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Proceedings Paper

Time-delayed fluorescence imaging of a porphycene derivative
Author(s): Sarah L. Gundy; Wilhelm J.M. van der Putten; Andrew Shearer; Daniel J. Buckton; Alan G. Ryder; Michael Ball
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Paper Abstract

Porphycenes are currently under investigation for use in Photodynamic therapy, which is a promising treatment for cancer. These materials, which display preferential uptake in cancerous cells, also exhibit high fluorescence yields, and can be used for tumour detection. Problems with steady-state fluorescence techniques such as background autofluorescence can be eliminated by the use of time-resolved techniques. Improved contrast can be obtained with time-resolved techniques because of the differing fluorescence lifetimes between autofluorescence and longer-living exogenous photosensitisers. An imaging system was constructed using a fast (200 ps) gated CCD camera and a pulsed 635 nm laser diode. A tissue phantom composed of polymethyl methacrylate (PMMA) with thirty-six wells of varying diameter and depth (10 mm to 1 mm) was assembled to test the system. The system was used to record images of a porphycene derivative within the wells at differing concentrations in an organic solvent. A tissue imitator was placed on top of the PMMA block at varying thickness. 10-4 M zinc phthalocyanine tetrasulfonate was also placed on top of the block to mimic autofluorescence. The results indicate that the time-gated imaging system can prevent background excitation scatter and fluorescence from a shorter-lived fluorophore from distorting the fluorescence signal from a longer-lived photosensitiser.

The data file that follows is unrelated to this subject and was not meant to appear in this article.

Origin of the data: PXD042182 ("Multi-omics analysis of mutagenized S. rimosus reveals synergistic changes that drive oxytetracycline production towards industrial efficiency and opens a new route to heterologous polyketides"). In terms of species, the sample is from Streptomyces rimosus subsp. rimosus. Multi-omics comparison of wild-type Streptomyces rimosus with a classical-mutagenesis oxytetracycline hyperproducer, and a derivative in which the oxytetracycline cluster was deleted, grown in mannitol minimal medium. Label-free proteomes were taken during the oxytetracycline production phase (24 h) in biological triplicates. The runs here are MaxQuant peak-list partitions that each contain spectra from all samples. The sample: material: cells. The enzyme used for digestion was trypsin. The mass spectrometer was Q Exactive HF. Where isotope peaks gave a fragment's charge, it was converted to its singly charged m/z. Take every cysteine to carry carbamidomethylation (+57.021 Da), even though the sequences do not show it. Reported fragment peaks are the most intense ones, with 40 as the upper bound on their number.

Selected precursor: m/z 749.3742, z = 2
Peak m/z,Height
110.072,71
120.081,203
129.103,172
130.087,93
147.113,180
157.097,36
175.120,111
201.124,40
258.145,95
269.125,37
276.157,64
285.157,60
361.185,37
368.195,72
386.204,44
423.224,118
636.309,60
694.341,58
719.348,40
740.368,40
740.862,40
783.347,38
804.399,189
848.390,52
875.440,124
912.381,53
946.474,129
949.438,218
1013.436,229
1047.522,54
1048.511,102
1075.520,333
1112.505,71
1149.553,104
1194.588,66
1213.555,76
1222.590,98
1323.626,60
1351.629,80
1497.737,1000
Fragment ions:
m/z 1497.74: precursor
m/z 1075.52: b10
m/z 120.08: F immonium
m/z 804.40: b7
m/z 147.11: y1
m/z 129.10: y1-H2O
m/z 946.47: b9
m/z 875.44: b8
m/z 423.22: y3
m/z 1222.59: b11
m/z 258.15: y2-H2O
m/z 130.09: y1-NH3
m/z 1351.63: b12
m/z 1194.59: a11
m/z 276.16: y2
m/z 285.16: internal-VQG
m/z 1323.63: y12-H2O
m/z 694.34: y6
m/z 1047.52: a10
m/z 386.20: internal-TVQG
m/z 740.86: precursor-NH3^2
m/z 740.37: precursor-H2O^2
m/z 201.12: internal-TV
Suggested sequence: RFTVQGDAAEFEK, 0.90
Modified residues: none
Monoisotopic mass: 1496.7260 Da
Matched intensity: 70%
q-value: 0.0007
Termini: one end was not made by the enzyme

Paper Details

Date Published: 13 June 2003
PDF: 10 pages
Proc. SPIE 4952, Optical Methods for Tumor Treatment and Detection: Mechanisms and Techniques in Photodynamic Therapy XII, (13 June 2003); doi: 10.1117/12.473596
Show Author Affiliations
Sarah L. Gundy, National Univ. of Ireland Galway (Ireland)
Wilhelm J.M. van der Putten, Univ. College Hospital Galway (Ireland)
Andrew Shearer, National Univ. of Ireland Galway (Ireland)
Daniel J. Buckton, GE Medical Systems (Austria)
Alan G. Ryder, National Univ. of Ireland Galway (Ireland)
Michael Ball, National Univ. of Ireland Galway (Ireland)


Published in SPIE Proceedings Vol. 4952:
Optical Methods for Tumor Treatment and Detection: Mechanisms and Techniques in Photodynamic Therapy XII
David Kessel, Editor(s)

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